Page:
Saturday, January 4, 2014

Tributes: From Billy Joel to Phil Everly

One of the pleasures of the holiday season is seeing honors for music legends and going over best of the year lists that open doors to new music and tribute albums. Here’s a brief survey.

HBO’s wonderful tribute to Stephen Sondheim, Six By Sondheim, directed by James Lapine, combines the best of traditional documentary interviews and music clips to take us from “West Side Story” through “Sundays in the Park with George.” The kinescopes from Broadway stage shows contained come vintage performances, like Mandy Patinkin as Georges Seurat. 

The interviews with Sondheim showcased his take on the creative process and his reverence for those who influenced him including personal mentor Oscar Hammerstein II, Jerome Kern and Hal Prince. It seemed unusual that such a giant (eight Tonys, eight Grammys, a Pulitzer, an Academy Award) could be so reflective and articulate about music and writing.

At the Kennedy Center (where I first heard “Send in the Clowns”) the musical honors also included some wonderful documentary footage as well as some lushly produced performances by stars paying tribute to legends. On hand to salute Herbie Hancock (“the hippest guy in the room”) was Snoop Dog and his diamond studded mic holder along with combos led by Chick Corea and Wayne Shorter. Harry Belafonte and Buddy Guy were there for Carlos Santana. Tony Bennett set up the biography of Billy Joel and then some big guns weighed in on his classics, including Don Henley, Garth Brooks and Rufus Wainwright. They performed in front of a stage-to-ceiling keyboard and closed the show with “Piano Man” before a standing, singing audience. It’s hard to find a comparable case where a signature song that became a classic anthem also mirrored the life of its creator.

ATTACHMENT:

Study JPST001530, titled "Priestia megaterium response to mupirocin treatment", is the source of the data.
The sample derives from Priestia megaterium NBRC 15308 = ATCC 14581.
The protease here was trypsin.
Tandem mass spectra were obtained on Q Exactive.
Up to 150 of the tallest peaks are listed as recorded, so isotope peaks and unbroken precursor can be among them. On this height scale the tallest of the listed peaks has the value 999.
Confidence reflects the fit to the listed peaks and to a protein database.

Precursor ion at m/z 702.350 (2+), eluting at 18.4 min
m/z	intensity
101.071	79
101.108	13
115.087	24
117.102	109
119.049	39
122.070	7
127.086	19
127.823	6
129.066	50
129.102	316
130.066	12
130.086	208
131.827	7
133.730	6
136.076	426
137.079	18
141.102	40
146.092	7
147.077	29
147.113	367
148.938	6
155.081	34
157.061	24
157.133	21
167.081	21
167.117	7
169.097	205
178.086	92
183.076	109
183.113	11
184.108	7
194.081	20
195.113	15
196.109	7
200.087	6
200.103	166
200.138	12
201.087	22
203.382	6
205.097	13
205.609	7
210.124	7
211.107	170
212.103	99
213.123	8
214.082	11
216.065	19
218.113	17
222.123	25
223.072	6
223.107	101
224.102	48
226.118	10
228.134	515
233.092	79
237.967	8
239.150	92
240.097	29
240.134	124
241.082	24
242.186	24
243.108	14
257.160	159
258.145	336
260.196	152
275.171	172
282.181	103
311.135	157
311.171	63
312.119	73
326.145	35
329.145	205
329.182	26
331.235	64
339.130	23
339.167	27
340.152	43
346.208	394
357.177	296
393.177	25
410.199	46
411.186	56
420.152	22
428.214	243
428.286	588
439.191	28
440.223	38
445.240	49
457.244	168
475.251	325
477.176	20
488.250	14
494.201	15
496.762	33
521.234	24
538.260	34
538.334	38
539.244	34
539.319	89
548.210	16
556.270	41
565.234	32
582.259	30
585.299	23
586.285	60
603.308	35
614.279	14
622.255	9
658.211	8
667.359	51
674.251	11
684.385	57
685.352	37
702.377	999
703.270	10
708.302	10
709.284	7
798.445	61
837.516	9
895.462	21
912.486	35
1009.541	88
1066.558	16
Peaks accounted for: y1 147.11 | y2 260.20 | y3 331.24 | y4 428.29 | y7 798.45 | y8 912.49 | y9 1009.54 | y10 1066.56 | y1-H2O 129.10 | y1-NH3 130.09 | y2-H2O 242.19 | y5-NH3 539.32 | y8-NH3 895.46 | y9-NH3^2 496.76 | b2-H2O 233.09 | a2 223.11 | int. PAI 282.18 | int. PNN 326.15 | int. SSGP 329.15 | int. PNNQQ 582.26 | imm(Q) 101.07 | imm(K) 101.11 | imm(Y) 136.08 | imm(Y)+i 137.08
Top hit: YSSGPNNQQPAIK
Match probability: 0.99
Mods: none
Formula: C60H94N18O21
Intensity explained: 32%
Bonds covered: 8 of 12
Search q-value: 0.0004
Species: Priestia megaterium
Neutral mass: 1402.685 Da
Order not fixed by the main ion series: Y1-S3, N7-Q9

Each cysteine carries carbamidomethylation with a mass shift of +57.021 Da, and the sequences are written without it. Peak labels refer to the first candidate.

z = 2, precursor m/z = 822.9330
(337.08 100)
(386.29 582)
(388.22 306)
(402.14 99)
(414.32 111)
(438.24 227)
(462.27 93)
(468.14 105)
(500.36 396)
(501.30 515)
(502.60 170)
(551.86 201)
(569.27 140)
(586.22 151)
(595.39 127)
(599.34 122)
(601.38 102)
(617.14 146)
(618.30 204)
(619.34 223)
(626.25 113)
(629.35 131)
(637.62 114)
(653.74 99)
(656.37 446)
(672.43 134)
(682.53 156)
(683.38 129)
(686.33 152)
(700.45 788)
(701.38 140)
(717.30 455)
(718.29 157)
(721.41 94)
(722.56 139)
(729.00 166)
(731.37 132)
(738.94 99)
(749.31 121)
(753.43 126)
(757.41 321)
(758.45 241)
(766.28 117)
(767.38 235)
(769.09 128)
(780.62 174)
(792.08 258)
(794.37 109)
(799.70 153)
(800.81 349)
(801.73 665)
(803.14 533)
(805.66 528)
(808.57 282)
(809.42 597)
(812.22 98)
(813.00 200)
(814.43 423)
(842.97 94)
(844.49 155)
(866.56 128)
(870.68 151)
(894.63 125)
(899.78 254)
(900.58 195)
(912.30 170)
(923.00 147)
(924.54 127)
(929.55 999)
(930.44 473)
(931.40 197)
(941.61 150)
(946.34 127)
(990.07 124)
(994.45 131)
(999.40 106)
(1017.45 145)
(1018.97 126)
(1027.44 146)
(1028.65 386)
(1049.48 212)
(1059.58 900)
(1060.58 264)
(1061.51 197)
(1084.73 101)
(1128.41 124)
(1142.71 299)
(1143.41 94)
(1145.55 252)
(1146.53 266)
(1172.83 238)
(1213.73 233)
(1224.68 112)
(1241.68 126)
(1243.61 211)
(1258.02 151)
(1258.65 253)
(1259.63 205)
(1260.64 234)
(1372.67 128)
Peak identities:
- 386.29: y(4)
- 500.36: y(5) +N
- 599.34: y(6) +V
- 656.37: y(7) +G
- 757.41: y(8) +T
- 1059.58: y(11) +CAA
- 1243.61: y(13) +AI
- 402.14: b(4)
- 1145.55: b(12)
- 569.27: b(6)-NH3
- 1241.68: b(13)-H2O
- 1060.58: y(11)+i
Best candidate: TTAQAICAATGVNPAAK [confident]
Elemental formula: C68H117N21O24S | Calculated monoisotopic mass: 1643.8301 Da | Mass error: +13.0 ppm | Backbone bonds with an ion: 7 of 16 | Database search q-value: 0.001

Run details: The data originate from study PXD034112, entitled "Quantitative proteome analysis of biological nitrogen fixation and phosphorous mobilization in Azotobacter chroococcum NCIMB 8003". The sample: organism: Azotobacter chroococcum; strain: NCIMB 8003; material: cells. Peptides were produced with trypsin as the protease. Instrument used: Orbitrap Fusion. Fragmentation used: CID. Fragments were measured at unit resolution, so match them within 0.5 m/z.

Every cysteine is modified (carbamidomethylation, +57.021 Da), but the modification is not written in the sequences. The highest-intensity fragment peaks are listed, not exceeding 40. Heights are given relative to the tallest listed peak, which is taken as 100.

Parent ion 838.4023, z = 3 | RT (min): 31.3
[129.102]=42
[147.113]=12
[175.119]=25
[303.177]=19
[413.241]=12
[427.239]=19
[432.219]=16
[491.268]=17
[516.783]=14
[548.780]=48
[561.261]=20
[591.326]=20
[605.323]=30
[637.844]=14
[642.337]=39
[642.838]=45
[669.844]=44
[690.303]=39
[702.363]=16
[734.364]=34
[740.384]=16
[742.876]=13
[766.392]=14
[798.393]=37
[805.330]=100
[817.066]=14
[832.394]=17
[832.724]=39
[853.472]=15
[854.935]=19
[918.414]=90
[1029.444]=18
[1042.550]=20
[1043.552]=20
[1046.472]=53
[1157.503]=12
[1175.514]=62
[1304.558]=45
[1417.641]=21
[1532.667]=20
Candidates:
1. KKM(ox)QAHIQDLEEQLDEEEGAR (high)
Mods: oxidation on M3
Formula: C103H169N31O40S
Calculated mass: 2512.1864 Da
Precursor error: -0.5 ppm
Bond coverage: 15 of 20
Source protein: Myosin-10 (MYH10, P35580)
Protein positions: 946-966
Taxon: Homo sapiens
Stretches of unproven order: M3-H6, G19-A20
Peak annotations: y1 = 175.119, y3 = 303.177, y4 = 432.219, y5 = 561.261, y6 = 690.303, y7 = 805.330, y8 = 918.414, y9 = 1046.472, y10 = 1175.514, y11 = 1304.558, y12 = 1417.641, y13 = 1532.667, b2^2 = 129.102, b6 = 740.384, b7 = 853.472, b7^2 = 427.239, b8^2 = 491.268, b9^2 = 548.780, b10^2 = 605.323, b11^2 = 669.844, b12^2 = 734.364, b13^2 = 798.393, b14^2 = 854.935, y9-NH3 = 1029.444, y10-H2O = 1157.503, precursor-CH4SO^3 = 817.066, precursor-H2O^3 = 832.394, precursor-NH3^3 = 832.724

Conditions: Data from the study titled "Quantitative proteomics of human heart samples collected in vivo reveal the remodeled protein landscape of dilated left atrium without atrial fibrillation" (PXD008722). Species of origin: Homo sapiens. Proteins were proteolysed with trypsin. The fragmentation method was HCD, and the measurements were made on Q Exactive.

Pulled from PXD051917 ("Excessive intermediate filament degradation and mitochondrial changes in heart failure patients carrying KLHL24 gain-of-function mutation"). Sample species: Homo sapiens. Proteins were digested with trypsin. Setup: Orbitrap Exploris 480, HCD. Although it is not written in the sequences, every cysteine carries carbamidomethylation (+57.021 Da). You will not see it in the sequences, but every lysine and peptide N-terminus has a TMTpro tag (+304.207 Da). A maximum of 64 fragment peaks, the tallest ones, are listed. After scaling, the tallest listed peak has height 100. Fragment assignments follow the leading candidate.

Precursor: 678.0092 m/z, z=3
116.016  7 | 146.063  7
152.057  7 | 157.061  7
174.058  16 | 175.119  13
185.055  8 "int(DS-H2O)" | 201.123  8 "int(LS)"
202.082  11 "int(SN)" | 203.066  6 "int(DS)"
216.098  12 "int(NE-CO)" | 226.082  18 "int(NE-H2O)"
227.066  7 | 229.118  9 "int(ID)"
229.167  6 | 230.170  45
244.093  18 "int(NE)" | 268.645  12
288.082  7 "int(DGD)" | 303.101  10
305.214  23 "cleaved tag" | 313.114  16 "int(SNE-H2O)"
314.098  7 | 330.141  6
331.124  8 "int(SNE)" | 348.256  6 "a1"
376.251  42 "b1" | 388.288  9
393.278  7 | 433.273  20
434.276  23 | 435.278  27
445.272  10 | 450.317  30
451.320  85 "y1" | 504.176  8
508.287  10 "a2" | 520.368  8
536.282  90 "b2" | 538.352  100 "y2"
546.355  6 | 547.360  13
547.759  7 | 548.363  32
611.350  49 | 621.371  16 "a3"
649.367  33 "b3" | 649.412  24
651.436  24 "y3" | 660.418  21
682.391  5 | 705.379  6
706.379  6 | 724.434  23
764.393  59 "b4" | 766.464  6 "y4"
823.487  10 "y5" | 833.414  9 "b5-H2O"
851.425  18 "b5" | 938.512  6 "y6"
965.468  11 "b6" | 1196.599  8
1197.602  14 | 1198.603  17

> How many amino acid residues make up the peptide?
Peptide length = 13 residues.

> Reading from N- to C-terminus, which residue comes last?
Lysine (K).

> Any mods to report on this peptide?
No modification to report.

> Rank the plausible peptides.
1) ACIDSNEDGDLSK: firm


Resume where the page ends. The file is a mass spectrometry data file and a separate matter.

Finally Anthony DeCurtis of Rolling Stone and Bob Edwards of XM radio tipped me to two tribute albums worth purchasing.  The first is Sing Me The Songs: Celebrating the Work of Kate McGarrigle. Performing the songs of the late Canadian artist (“Heart Like A Wheel”) are her children, Martha and Rufus Wainwright, her sister, Anna, Emmy Lou Harris and Norah Jones.

Jones is also one half  of the duo in a cover album of songs by the Everly Brothers with Green Day’s Billie Joe Armstrong.  Those sibling harmonies that hooked us all as teenagers and influenced a generation of rockers get a much-deserved spotlight on For Everly. It is nice to know Phil got to hear it before he passed away this week.


  1. I thought Rufus Wainwright's performance was the highlight of the Kennedy Honors. Such a swanning swain but such a great singing style.

  2. Nice post. Good collection of thoughts, reviews and artists. As a side bar-
    the first album I owned was an Everly Brothers-a gift from a great uncle and they were the first stars I saw in person-at an Indiana State Fair. Shared the bill with Bob Hope and Anita Bryant. That goes back a ways...